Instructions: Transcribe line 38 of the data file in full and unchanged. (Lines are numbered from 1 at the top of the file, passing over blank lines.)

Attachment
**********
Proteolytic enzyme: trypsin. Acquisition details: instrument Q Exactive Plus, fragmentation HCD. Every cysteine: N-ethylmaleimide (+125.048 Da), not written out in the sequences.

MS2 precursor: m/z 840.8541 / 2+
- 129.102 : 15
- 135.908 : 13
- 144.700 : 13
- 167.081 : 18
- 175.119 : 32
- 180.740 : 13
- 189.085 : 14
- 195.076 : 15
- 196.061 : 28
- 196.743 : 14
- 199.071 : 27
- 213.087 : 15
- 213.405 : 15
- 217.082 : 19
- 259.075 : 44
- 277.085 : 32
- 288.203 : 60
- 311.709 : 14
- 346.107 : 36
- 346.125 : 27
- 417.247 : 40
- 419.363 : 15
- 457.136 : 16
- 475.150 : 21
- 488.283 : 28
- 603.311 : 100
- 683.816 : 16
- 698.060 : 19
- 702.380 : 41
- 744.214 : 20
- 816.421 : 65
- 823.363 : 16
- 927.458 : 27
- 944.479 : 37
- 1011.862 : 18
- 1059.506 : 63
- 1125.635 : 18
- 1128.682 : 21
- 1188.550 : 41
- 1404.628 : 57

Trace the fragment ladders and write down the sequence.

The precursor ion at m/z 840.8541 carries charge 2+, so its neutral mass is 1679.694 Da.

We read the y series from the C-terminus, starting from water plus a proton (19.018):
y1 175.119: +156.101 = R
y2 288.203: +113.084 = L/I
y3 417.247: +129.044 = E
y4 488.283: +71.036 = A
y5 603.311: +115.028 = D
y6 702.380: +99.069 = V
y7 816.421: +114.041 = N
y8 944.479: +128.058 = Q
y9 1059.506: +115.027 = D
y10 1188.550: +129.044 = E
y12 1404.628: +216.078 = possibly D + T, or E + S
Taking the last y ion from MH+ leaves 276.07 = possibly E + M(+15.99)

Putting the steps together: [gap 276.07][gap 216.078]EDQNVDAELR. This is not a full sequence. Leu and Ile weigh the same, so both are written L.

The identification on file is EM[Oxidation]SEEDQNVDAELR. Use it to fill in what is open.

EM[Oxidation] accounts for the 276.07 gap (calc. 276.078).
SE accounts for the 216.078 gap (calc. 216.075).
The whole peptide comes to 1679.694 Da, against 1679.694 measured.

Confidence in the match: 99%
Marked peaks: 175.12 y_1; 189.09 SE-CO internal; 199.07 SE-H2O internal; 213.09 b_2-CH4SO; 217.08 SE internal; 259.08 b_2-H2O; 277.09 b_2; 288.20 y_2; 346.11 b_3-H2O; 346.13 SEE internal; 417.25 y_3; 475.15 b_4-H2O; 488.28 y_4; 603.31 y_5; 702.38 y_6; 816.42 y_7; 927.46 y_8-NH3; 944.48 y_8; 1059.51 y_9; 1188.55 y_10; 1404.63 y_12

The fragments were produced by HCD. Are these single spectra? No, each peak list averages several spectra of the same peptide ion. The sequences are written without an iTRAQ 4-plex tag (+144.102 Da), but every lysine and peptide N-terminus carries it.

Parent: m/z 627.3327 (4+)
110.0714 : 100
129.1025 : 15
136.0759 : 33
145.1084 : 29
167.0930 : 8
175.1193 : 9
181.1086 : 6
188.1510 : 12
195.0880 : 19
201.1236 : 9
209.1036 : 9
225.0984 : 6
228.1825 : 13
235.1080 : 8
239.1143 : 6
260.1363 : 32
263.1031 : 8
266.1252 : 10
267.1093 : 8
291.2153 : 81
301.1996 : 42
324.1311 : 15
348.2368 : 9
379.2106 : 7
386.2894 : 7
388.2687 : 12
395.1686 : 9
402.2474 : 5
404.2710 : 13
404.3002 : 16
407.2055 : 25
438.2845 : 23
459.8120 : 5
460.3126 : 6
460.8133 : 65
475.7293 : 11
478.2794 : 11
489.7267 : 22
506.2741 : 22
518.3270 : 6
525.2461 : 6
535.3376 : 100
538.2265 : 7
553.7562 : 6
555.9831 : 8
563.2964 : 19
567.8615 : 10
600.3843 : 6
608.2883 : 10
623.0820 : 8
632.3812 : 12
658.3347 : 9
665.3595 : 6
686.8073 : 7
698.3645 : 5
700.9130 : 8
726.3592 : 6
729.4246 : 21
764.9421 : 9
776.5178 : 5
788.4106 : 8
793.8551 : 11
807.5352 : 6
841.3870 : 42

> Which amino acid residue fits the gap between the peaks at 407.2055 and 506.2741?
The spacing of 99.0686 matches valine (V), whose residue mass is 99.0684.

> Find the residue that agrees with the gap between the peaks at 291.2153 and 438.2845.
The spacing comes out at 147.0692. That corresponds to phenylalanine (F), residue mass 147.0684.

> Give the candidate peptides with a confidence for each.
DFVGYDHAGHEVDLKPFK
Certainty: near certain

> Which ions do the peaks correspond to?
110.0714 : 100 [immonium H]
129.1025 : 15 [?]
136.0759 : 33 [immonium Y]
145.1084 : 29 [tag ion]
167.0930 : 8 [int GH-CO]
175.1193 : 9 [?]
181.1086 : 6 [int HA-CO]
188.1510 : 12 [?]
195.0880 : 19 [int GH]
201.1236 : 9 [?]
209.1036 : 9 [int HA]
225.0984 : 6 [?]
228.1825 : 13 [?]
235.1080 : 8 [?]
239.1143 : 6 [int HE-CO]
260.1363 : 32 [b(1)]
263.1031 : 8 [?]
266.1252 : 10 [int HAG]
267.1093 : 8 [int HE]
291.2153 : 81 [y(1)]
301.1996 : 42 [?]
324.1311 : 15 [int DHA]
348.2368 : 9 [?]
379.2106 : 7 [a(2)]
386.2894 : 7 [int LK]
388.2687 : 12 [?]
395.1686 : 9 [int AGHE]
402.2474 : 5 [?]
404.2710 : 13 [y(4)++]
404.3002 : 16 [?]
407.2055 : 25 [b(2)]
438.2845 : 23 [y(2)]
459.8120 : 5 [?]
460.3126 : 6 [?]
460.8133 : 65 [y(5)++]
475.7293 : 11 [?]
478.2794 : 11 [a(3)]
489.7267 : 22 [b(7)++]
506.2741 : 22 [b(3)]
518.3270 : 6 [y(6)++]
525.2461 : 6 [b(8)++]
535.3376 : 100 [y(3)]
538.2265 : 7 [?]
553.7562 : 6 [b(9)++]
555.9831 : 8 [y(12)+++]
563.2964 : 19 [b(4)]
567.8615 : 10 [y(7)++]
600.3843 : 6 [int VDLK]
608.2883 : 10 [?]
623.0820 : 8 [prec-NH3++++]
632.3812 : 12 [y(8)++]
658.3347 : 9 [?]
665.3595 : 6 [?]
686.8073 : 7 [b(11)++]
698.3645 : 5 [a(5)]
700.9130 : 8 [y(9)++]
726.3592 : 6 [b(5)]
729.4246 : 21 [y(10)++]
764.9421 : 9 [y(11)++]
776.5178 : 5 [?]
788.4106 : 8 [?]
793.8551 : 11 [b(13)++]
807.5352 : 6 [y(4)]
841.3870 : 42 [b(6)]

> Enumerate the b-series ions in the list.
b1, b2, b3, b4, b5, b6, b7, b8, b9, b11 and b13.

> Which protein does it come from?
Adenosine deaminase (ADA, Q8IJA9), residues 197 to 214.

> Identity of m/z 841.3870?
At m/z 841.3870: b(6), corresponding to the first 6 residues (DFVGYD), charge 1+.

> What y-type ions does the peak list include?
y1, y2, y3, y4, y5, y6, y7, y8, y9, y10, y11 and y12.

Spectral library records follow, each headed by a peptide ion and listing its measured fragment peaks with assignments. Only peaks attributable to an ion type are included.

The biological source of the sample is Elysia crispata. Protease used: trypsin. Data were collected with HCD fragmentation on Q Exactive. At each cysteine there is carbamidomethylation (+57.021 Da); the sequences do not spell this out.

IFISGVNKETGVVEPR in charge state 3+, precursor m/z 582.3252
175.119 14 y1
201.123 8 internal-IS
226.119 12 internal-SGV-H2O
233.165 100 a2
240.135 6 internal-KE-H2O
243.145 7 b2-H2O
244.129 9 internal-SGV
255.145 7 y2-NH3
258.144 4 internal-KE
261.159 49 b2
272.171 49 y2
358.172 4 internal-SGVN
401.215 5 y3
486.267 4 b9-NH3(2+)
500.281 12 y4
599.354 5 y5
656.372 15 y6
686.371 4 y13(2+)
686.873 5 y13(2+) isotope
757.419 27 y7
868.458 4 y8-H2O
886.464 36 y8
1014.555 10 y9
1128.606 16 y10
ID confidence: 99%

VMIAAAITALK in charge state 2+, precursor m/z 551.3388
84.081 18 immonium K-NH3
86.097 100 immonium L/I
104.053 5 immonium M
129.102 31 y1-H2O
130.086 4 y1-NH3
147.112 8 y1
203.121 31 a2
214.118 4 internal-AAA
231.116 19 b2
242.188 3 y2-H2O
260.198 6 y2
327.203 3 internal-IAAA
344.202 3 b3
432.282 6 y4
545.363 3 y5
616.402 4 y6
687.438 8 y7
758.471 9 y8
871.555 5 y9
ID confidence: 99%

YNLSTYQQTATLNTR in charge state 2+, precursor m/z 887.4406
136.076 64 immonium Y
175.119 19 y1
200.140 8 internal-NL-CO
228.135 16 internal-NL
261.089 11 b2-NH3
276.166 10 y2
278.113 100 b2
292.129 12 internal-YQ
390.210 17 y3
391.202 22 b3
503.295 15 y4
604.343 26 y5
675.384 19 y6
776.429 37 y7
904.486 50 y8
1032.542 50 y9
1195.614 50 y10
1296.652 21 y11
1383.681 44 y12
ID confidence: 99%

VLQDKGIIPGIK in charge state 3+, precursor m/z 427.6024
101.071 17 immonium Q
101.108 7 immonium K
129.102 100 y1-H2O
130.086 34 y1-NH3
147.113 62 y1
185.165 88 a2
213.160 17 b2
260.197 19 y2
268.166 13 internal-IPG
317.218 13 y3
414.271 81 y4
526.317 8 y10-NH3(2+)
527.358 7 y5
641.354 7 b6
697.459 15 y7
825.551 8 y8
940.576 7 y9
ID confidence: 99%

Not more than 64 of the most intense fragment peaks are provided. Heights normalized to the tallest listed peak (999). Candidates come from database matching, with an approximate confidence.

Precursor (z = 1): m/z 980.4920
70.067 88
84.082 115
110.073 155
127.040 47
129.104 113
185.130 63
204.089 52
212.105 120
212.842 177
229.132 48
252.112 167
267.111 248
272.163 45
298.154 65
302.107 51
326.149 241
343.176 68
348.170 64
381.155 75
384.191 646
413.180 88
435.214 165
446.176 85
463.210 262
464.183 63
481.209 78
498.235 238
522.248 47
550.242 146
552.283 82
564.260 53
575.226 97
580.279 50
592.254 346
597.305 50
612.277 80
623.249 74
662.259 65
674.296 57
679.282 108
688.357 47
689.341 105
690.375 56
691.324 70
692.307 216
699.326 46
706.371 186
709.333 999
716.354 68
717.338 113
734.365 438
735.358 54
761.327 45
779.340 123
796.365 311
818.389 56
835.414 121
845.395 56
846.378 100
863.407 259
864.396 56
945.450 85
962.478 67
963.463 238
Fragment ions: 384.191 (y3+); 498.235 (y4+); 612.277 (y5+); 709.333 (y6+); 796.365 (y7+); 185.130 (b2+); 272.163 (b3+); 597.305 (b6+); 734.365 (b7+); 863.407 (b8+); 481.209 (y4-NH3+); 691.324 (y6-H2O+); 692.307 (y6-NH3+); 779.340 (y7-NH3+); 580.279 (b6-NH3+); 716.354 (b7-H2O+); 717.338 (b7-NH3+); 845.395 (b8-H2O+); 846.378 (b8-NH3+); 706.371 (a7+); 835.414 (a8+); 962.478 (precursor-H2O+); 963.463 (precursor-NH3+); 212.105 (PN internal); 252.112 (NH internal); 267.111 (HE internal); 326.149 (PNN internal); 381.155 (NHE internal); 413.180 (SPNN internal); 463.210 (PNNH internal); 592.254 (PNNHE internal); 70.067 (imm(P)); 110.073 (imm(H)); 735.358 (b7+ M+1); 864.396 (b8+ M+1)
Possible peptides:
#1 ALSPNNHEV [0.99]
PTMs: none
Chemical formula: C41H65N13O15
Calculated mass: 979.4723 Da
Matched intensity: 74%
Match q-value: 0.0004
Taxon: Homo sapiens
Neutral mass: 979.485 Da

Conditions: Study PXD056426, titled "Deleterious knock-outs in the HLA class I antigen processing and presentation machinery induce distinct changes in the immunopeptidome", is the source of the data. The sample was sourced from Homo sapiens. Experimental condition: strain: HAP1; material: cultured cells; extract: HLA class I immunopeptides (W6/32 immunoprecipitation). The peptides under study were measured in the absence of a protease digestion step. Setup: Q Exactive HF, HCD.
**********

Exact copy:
- 1059.506 : 63